Do you think George Bush was really watching a football game when that pretzel went down the wrong pipe? He was probably getting the latest Enron debriefing when he choked, fainted, and fell.
Think about it. What flashes through your mind when you hear the E-word?
A) No way. B) Not here. C) Yes, here. D) All of the above.
Houston, we have a problem. The correct answer is D.
It’s gone from being a business story to the story. But unlike Osama bin Laden, we all know Enron chairman Kenneth Lay is safe and sound in his not-so-secret cave deep in the heart of Texas.
Enrongate is the white-collar version of “Who Wants to Be a Millionaire?” There are those who can’t start or end the day without the latest on the flame-n-shame fall of what was once the seventh-largest company in America.
We’re the same ones who walked away from the O. J. trial, stopped reading the Starr Report at the spinach dip reference, and refuse to listen to one more Red Sox story unless it says Pedro Martinez is pitching on Opening Day at Fenway.
But now we’re gawking with disbelief as each new lurid Enron detail unveils itself: Junior auditors destroying client files, not-so-subtle phone calls to Washington, gutsy letters from ethical subordinates, and senior managers just smiling each time the devil asked them to dance.
At the core of this astonishment: The apparent ease with which executive leadership abused and abandoned the trust of thousands of employees. In the process, they destroyed their own personal and professional reputations. Oh yes, they also nailed the stockholders.
How could they do this? By developing a Machiavellian culture that rewarded the quietness of incompetence, fostered indifference to change, and punished those who questioned authority. Enron managers designed an organization where only they would, in the end, succeed.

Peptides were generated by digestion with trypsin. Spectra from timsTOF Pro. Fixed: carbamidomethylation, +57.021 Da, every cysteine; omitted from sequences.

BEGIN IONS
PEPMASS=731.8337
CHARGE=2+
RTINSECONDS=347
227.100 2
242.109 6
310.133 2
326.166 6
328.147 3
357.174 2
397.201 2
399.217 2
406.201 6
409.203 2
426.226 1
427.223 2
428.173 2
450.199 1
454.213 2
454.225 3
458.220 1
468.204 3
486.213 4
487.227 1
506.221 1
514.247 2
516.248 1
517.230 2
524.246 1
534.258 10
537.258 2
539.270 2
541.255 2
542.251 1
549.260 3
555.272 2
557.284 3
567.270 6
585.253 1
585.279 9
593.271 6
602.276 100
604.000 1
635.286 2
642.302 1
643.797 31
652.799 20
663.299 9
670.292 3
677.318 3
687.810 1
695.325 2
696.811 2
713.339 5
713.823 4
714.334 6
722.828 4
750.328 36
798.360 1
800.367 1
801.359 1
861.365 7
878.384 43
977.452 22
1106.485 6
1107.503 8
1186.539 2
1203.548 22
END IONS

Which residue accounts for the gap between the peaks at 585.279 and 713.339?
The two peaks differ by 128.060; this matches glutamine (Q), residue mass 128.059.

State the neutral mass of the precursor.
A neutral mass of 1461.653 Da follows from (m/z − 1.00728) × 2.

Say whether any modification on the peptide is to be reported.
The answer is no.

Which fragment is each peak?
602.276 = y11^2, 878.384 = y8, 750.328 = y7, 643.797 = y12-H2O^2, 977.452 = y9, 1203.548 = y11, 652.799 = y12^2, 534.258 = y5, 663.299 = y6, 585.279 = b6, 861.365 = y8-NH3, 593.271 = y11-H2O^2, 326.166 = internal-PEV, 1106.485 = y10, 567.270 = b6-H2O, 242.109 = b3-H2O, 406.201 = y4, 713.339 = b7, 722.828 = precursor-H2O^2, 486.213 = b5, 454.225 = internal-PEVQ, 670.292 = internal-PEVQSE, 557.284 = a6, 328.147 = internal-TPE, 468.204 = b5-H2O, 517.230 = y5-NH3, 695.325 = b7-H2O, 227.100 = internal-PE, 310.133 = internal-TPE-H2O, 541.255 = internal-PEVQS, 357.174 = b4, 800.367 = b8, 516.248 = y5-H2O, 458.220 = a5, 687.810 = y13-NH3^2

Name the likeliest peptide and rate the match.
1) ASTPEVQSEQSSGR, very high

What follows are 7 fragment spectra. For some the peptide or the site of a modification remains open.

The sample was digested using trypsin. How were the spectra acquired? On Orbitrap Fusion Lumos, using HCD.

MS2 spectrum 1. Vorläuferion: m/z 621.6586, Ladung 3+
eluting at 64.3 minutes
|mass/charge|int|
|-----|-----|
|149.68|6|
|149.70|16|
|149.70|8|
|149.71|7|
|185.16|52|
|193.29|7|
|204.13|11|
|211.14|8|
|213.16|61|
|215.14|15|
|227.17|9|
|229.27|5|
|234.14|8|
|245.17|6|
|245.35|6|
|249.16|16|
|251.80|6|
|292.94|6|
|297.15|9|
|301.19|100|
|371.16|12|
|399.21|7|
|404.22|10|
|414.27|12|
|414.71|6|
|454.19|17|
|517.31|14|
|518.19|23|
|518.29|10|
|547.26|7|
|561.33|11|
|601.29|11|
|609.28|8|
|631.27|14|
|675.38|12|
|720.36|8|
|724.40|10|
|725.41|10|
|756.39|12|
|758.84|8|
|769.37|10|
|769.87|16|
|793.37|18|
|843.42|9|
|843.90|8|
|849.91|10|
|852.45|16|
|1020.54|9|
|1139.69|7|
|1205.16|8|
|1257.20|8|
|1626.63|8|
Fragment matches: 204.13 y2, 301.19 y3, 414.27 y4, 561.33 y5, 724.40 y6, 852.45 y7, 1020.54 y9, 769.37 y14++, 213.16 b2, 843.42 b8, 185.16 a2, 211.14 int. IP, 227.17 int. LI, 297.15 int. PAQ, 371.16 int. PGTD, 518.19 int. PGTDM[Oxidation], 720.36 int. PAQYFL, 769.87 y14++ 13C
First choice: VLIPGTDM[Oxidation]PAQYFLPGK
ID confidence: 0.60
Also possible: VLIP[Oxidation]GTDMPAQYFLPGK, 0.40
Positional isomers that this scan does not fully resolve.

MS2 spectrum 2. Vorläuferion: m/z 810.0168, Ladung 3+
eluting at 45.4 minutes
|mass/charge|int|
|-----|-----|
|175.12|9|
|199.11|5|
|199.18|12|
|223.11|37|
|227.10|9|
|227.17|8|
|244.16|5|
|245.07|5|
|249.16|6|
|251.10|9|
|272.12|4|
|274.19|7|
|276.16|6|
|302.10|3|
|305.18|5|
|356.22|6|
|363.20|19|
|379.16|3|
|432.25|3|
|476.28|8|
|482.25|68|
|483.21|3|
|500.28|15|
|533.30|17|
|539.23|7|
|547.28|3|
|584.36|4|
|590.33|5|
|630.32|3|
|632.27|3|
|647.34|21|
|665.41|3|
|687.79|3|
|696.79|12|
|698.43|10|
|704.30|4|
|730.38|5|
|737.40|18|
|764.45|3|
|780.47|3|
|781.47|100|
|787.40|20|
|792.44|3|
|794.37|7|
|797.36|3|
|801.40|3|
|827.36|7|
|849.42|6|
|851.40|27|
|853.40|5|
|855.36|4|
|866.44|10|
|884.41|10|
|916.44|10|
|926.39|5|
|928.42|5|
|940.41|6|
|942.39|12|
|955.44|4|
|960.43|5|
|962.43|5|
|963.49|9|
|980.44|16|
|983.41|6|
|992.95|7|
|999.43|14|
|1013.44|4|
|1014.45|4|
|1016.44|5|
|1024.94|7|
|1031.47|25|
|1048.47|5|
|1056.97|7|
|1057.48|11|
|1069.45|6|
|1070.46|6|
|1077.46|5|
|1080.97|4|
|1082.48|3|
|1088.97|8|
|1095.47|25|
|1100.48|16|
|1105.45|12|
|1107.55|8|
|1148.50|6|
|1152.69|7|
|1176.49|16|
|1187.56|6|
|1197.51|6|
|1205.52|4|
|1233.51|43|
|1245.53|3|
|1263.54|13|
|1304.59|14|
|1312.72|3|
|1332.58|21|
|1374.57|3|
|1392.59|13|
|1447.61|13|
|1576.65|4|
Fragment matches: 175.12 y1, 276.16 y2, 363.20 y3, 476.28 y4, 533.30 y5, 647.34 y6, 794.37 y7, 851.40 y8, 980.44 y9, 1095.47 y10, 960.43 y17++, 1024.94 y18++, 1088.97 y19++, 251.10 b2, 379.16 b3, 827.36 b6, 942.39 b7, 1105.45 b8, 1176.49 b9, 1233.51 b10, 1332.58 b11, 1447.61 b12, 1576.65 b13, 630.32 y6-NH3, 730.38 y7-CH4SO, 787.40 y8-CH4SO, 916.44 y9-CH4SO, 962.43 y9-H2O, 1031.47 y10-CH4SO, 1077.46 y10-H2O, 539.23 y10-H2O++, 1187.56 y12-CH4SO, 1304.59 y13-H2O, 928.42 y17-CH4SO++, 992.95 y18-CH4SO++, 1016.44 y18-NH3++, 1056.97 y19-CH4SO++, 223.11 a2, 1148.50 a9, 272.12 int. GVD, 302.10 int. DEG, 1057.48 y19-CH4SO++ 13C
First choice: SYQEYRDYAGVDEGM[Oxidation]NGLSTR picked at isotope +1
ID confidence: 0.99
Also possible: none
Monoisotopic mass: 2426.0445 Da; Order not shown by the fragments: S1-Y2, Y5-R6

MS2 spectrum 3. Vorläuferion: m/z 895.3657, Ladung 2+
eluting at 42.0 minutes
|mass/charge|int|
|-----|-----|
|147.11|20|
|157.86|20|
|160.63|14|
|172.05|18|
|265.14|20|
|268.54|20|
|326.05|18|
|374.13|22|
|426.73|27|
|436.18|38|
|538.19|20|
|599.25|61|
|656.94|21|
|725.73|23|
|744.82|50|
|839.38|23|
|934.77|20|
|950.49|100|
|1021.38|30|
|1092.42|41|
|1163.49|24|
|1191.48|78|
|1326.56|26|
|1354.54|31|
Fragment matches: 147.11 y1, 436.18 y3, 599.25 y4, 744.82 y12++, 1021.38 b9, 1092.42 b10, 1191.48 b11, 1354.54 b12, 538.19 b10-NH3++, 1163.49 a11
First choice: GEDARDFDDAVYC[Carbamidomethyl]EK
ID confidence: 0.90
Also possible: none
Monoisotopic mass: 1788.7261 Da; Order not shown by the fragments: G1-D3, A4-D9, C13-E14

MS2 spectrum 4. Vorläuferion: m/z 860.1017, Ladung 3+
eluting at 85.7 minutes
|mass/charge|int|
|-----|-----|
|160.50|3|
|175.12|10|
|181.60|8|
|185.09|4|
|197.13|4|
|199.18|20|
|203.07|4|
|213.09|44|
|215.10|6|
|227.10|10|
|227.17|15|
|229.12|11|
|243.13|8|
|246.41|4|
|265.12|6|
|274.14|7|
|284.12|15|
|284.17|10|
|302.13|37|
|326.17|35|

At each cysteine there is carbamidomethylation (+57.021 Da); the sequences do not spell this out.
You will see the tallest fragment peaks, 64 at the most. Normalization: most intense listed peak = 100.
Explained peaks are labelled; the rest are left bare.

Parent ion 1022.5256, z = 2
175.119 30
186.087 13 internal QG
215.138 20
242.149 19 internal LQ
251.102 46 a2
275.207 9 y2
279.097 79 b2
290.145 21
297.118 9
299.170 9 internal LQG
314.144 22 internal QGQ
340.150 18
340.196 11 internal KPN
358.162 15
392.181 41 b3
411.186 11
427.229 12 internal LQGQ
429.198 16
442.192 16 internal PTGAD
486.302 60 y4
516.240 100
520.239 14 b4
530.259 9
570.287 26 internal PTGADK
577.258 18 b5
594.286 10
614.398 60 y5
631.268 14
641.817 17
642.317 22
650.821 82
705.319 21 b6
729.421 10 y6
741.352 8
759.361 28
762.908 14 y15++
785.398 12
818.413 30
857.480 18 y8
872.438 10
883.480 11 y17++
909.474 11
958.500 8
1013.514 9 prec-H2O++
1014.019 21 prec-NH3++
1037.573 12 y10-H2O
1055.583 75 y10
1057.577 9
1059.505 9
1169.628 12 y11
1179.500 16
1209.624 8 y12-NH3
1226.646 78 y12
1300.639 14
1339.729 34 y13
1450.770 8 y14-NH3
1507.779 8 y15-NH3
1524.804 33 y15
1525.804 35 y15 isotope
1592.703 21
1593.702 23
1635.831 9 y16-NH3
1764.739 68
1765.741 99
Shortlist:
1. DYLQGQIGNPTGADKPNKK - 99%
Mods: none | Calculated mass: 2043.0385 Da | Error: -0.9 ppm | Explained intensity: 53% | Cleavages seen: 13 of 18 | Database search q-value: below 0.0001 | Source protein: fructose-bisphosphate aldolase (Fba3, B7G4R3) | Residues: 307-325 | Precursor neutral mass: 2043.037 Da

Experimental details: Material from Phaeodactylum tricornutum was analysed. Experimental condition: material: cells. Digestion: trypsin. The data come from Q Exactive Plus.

So many secrets, so little time.
The root of every successful organization is based on relationships. It’s the people skills that make or break a company. It can have the best product, the snazziest campaign, but without human beings to sell and buy its wares, it will fail.
Enron had the people, but it fed them lies, mocked their loyalty, and ruptured their credibility. Legal pundits say parts of the company can still be saved to pay off creditors. Why even let this continue?
Face it, business is just a fancy buzzword for crapshoot. More companies fail than succeed. Just try counting on one hand the number of people who you know are looking for work right now.
It’s all about mitigating risk and managing resources. Some of us do it well, some do it better, and some go back to school for a certificate in jazz theory. But until now, it was reasonable to accept that we managers did more than just hand over a paycheck. We gave employees a collegial vision of success buoyed by team spirit. The organization nurtured a sense of self and togetherness. Yes, the bottom line is cash. But it wasn’t just about the money. It was about the journey.
What Enron did was tarnish this sense of engagement for all employers and all employees, not just their own. Just listen to the fear floating around. Employees justifiably are pondering, “Are we the next Enron?” Sadly, the answers may vary.
The challenge to organizations is to regain and replenish that internal sense of unity with their teams, a task that will be very difficult in this current business environment. This takes leaders, not managers, to pull off.
As for Enron, I’d say the best is yet to come as far as the scam-o-meter goes. Just stay away from the pretzels.
Mary Helen Gillespie (firstname.lastname@example.org) is president of Gillespie Interactive, a strategic management consultancy. This article originally appeared in “The Savvy Manager” column in the January 20, 2002 issue of The Boston Globe and is reprinted with permission.